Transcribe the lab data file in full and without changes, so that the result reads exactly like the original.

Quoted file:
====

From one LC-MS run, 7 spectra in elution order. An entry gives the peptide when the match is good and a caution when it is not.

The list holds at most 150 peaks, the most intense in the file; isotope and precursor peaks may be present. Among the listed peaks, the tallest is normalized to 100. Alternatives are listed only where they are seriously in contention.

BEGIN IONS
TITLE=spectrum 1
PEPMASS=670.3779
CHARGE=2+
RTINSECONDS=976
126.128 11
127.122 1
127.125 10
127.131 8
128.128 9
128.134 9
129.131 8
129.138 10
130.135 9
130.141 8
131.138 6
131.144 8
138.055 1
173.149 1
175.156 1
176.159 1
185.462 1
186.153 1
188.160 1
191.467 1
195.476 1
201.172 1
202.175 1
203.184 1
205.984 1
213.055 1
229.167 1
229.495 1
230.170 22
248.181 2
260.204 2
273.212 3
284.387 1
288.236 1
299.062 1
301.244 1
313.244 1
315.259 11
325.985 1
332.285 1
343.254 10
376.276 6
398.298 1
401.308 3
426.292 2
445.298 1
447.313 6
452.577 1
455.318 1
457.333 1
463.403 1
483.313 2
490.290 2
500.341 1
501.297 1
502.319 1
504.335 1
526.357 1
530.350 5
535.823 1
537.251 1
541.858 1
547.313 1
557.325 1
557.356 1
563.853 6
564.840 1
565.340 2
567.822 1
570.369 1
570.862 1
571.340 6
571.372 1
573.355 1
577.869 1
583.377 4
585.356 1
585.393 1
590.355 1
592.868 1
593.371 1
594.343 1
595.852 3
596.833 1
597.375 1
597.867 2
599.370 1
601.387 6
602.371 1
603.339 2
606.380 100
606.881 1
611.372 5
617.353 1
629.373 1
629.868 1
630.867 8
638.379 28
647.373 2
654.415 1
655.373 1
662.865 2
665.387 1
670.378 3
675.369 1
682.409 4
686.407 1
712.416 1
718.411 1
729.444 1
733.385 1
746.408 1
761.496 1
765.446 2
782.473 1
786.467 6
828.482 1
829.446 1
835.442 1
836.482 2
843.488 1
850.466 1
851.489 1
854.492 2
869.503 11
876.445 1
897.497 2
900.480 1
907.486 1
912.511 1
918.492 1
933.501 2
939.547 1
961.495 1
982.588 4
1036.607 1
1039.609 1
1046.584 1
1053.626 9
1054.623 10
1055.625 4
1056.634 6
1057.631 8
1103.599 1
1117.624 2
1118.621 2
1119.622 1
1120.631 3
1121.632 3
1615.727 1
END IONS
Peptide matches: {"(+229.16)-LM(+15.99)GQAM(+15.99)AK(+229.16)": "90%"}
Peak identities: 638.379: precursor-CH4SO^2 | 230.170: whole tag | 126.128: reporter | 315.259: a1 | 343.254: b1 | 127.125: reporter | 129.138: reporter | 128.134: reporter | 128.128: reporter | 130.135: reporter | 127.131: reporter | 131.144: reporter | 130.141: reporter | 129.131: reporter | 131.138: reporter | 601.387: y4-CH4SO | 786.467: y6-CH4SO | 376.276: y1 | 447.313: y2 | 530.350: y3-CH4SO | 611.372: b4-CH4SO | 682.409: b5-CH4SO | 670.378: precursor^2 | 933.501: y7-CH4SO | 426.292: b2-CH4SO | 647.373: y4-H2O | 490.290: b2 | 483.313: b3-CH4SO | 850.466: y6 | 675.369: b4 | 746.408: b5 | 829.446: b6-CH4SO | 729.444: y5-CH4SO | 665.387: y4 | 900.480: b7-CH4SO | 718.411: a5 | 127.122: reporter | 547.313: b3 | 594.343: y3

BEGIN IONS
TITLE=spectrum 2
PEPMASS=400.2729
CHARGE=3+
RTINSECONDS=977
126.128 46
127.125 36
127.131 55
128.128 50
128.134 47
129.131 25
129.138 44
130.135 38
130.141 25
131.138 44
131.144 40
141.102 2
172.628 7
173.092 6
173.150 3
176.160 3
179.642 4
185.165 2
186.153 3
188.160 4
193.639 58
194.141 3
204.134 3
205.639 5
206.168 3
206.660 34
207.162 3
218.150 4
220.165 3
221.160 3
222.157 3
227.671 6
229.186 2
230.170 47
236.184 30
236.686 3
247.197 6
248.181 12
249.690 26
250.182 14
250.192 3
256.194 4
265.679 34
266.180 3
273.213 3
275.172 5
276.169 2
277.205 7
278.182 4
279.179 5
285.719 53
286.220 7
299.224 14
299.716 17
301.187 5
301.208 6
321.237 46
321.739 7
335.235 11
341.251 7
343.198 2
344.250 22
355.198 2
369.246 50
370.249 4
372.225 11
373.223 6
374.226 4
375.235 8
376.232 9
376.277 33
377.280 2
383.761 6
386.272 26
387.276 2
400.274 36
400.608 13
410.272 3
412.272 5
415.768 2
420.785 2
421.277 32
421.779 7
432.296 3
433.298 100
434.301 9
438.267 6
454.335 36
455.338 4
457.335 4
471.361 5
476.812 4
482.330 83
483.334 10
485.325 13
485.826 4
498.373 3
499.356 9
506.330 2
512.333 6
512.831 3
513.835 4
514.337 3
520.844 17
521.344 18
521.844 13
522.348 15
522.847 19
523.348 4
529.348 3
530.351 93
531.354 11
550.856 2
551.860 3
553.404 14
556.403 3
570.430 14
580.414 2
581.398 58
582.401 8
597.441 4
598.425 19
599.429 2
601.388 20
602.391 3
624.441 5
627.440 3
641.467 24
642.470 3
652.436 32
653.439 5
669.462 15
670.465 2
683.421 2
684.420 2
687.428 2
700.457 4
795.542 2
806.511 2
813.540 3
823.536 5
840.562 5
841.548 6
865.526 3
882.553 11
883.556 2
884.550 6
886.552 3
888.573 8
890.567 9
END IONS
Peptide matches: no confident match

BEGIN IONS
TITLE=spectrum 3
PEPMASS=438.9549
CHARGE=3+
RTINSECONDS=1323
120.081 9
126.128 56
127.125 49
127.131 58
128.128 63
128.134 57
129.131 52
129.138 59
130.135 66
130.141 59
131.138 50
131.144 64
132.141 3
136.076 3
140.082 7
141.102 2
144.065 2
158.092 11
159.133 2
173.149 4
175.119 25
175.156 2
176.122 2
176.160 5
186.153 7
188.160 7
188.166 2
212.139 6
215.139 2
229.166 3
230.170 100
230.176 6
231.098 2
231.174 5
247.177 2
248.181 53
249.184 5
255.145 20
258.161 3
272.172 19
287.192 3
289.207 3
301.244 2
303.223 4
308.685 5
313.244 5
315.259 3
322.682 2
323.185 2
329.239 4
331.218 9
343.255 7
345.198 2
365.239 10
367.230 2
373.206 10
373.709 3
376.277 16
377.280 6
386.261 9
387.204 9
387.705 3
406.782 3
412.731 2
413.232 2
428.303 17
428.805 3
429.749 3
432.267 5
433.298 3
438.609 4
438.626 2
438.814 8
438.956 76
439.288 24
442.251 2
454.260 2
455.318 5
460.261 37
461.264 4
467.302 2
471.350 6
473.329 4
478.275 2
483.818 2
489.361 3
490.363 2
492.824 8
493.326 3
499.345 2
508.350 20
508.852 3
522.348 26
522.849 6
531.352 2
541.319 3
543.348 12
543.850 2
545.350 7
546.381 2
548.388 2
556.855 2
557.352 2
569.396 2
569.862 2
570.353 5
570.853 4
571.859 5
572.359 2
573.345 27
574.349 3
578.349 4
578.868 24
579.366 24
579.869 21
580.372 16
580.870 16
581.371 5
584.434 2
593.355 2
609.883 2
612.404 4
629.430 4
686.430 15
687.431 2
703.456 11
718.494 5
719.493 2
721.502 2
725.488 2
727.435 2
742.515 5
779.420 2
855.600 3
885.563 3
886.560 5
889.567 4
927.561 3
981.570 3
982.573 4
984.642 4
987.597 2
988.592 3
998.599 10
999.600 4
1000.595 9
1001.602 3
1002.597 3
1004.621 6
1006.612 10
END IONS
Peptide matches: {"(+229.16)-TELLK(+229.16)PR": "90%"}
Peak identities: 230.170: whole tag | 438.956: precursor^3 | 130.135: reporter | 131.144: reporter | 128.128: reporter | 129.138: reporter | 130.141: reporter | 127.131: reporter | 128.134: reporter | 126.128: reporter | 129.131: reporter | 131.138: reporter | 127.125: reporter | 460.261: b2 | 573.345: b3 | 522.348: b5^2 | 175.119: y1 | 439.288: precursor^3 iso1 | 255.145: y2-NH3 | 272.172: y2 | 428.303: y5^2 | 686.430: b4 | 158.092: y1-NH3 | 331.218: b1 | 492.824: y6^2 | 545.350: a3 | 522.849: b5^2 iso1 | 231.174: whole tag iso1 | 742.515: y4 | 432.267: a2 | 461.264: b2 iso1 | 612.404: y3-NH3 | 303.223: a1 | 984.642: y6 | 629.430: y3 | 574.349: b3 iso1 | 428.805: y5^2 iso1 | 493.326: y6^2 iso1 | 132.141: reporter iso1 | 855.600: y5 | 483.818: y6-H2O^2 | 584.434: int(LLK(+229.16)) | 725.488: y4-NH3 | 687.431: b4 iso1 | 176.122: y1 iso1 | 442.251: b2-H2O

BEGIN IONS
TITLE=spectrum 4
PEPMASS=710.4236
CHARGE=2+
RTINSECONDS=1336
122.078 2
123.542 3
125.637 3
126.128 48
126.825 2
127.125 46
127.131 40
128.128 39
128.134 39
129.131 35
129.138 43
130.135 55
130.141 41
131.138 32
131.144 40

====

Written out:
From one LC-MS run, 7 spectra in elution order. An entry gives the peptide when the match is good and a caution when it is not.

The list holds at most 150 peaks, the most intense in the file; isotope and precursor peaks may be present. Among the listed peaks, the tallest is normalized to 100. Alternatives are listed only where they are seriously in contention.

BEGIN IONS
TITLE=spectrum 1
PEPMASS=670.3779
CHARGE=2+
RTINSECONDS=976
126.128 11
127.122 1
127.125 10
127.131 8
128.128 9
128.134 9
129.131 8
129.138 10
130.135 9
130.141 8
131.138 6
131.144 8
138.055 1
173.149 1
175.156 1
176.159 1
185.462 1
186.153 1
188.160 1
191.467 1
195.476 1
201.172 1
202.175 1
203.184 1
205.984 1
213.055 1
229.167 1
229.495 1
230.170 22
248.181 2
260.204 2
273.212 3
284.387 1
288.236 1
299.062 1
301.244 1
313.244 1
315.259 11
325.985 1
332.285 1
343.254 10
376.276 6
398.298 1
401.308 3
426.292 2
445.298 1
447.313 6
452.577 1
455.318 1
457.333 1
463.403 1
483.313 2
490.290 2
500.341 1
501.297 1
502.319 1
504.335 1
526.357 1
530.350 5
535.823 1
537.251 1
541.858 1
547.313 1
557.325 1
557.356 1
563.853 6
564.840 1
565.340 2
567.822 1
570.369 1
570.862 1
571.340 6
571.372 1
573.355 1
577.869 1
583.377 4
585.356 1
585.393 1
590.355 1
592.868 1
593.371 1
594.343 1
595.852 3
596.833 1
597.375 1
597.867 2
599.370 1
601.387 6
602.371 1
603.339 2
606.380 100
606.881 1
611.372 5
617.353 1
629.373 1
629.868 1
630.867 8
638.379 28
647.373 2
654.415 1
655.373 1
662.865 2
665.387 1
670.378 3
675.369 1
682.409 4
686.407 1
712.416 1
718.411 1
729.444 1
733.385 1
746.408 1
761.496 1
765.446 2
782.473 1
786.467 6
828.482 1
829.446 1
835.442 1
836.482 2
843.488 1
850.466 1
851.489 1
854.492 2
869.503 11
876.445 1
897.497 2
900.480 1
907.486 1
912.511 1
918.492 1
933.501 2
939.547 1
961.495 1
982.588 4
1036.607 1
1039.609 1
1046.584 1
1053.626 9
1054.623 10
1055.625 4
1056.634 6
1057.631 8
1103.599 1
1117.624 2
1118.621 2
1119.622 1
1120.631 3
1121.632 3
1615.727 1
END IONS
Peptide matches: {"(+229.16)-LM(+15.99)GQAM(+15.99)AK(+229.16)": "90%"}
Peak identities: 638.379: precursor-CH4SO^2 | 230.170: whole tag | 126.128: reporter | 315.259: a1 | 343.254: b1 | 127.125: reporter | 129.138: reporter | 128.134: reporter | 128.128: reporter | 130.135: reporter | 127.131: reporter | 131.144: reporter | 130.141: reporter | 129.131: reporter | 131.138: reporter | 601.387: y4-CH4SO | 786.467: y6-CH4SO | 376.276: y1 | 447.313: y2 | 530.350: y3-CH4SO | 611.372: b4-CH4SO | 682.409: b5-CH4SO | 670.378: precursor^2 | 933.501: y7-CH4SO | 426.292: b2-CH4SO | 647.373: y4-H2O | 490.290: b2 | 483.313: b3-CH4SO | 850.466: y6 | 675.369: b4 | 746.408: b5 | 829.446: b6-CH4SO | 729.444: y5-CH4SO | 665.387: y4 | 900.480: b7-CH4SO | 718.411: a5 | 127.122: reporter | 547.313: b3 | 594.343: y3

BEGIN IONS
TITLE=spectrum 2
PEPMASS=400.2729
CHARGE=3+
RTINSECONDS=977
126.128 46
127.125 36
127.131 55
128.128 50
128.134 47
129.131 25
129.138 44
130.135 38
130.141 25
131.138 44
131.144 40
141.102 2
172.628 7
173.092 6
173.150 3
176.160 3
179.642 4
185.165 2
186.153 3
188.160 4
193.639 58
194.141 3
204.134 3
205.639 5
206.168 3
206.660 34
207.162 3
218.150 4
220.165 3
221.160 3
222.157 3
227.671 6
229.186 2
230.170 47
236.184 30
236.686 3
247.197 6
248.181 12
249.690 26
250.182 14
250.192 3
256.194 4
265.679 34
266.180 3
273.213 3
275.172 5
276.169 2
277.205 7
278.182 4
279.179 5
285.719 53
286.220 7
299.224 14
299.716 17
301.187 5
301.208 6
321.237 46
321.739 7
335.235 11
341.251 7
343.198 2
344.250 22
355.198 2
369.246 50
370.249 4
372.225 11
373.223 6
374.226 4
375.235 8
376.232 9
376.277 33
377.280 2
383.761 6
386.272 26
387.276 2
400.274 36
400.608 13
410.272 3
412.272 5
415.768 2
420.785 2
421.277 32
421.779 7
432.296 3
433.298 100
434.301 9
438.267 6
454.335 36
455.338 4
457.335 4
471.361 5
476.812 4
482.330 83
483.334 10
485.325 13
485.826 4
498.373 3
499.356 9
506.330 2
512.333 6
512.831 3
513.835 4
514.337 3
520.844 17
521.344 18
521.844 13
522.348 15
522.847 19
523.348 4
529.348 3
530.351 93
531.354 11
550.856 2
551.860 3
553.404 14
556.403 3
570.430 14
580.414 2
581.398 58
582.401 8
597.441 4
598.425 19
599.429 2
601.388 20
602.391 3
624.441 5
627.440 3
641.467 24
642.470 3
652.436 32
653.439 5
669.462 15
670.465 2
683.421 2
684.420 2
687.428 2
700.457 4
795.542 2
806.511 2
813.540 3
823.536 5
840.562 5
841.548 6
865.526 3
882.553 11
883.556 2
884.550 6
886.552 3
888.573 8
890.567 9
END IONS
Peptide matches: no confident match

BEGIN IONS
TITLE=spectrum 3
PEPMASS=438.9549
CHARGE=3+
RTINSECONDS=1323
120.081 9
126.128 56
127.125 49
127.131 58
128.128 63
128.134 57
129.131 52
129.138 59
130.135 66
130.141 59
131.138 50
131.144 64
132.141 3
136.076 3
140.082 7
141.102 2
144.065 2
158.092 11
159.133 2
173.149 4
175.119 25
175.156 2
176.122 2
176.160 5
186.153 7
188.160 7
188.166 2
212.139 6
215.139 2
229.166 3
230.170 100
230.176 6
231.098 2
231.174 5
247.177 2
248.181 53
249.184 5
255.145 20
258.161 3
272.172 19
287.192 3
289.207 3
301.244 2
303.223 4
308.685 5
313.244 5
315.259 3
322.682 2
323.185 2
329.239 4
331.218 9
343.255 7
345.198 2
365.239 10
367.230 2
373.206 10
373.709 3
376.277 16
377.280 6
386.261 9
387.204 9
387.705 3
406.782 3
412.731 2
413.232 2
428.303 17
428.805 3
429.749 3
432.267 5
433.298 3
438.609 4
438.626 2
438.814 8
438.956 76
439.288 24
442.251 2
454.260 2
455.318 5
460.261 37
461.264 4
467.302 2
471.350 6
473.329 4
478.275 2
483.818 2
489.361 3
490.363 2
492.824 8
493.326 3
499.345 2
508.350 20
508.852 3
522.348 26
522.849 6
531.352 2
541.319 3
543.348 12
543.850 2
545.350 7
546.381 2
548.388 2
556.855 2
557.352 2
569.396 2
569.862 2
570.353 5
570.853 4
571.859 5
572.359 2
573.345 27
574.349 3
578.349 4
578.868 24
579.366 24
579.869 21
580.372 16
580.870 16
581.371 5
584.434 2
593.355 2
609.883 2
612.404 4
629.430 4
686.430 15
687.431 2
703.456 11
718.494 5
719.493 2
721.502 2
725.488 2
727.435 2
742.515 5
779.420 2
855.600 3
885.563 3
886.560 5
889.567 4
927.561 3
981.570 3
982.573 4
984.642 4
987.597 2
988.592 3
998.599 10
999.600 4
1000.595 9
1001.602 3
1002.597 3
1004.621 6
1006.612 10
END IONS
Peptide matches: {"(+229.16)-TELLK(+229.16)PR": "90%"}
Peak identities: 230.170: whole tag | 438.956: precursor^3 | 130.135: reporter | 131.144: reporter | 128.128: reporter | 129.138: reporter | 130.141: reporter | 127.131: reporter | 128.134: reporter | 126.128: reporter | 129.131: reporter | 131.138: reporter | 127.125: reporter | 460.261: b2 | 573.345: b3 | 522.348: b5^2 | 175.119: y1 | 439.288: precursor^3 iso1 | 255.145: y2-NH3 | 272.172: y2 | 428.303: y5^2 | 686.430: b4 | 158.092: y1-NH3 | 331.218: b1 | 492.824: y6^2 | 545.350: a3 | 522.849: b5^2 iso1 | 231.174: whole tag iso1 | 742.515: y4 | 432.267: a2 | 461.264: b2 iso1 | 612.404: y3-NH3 | 303.223: a1 | 984.642: y6 | 629.430: y3 | 574.349: b3 iso1 | 428.805: y5^2 iso1 | 493.326: y6^2 iso1 | 132.141: reporter iso1 | 855.600: y5 | 483.818: y6-H2O^2 | 584.434: int(LLK(+229.16)) | 725.488: y4-NH3 | 687.431: b4 iso1 | 176.122: y1 iso1 | 442.251: b2-H2O

BEGIN IONS
TITLE=spectrum 4
PEPMASS=710.4236
CHARGE=2+
RTINSECONDS=1336
122.078 2
123.542 3
125.637 3
126.128 48
126.825 2
127.125 46
127.131 40
128.128 39
128.134 39
129.131 35
129.138 43
130.135 55
130.141 41
131.138 32
131.144 40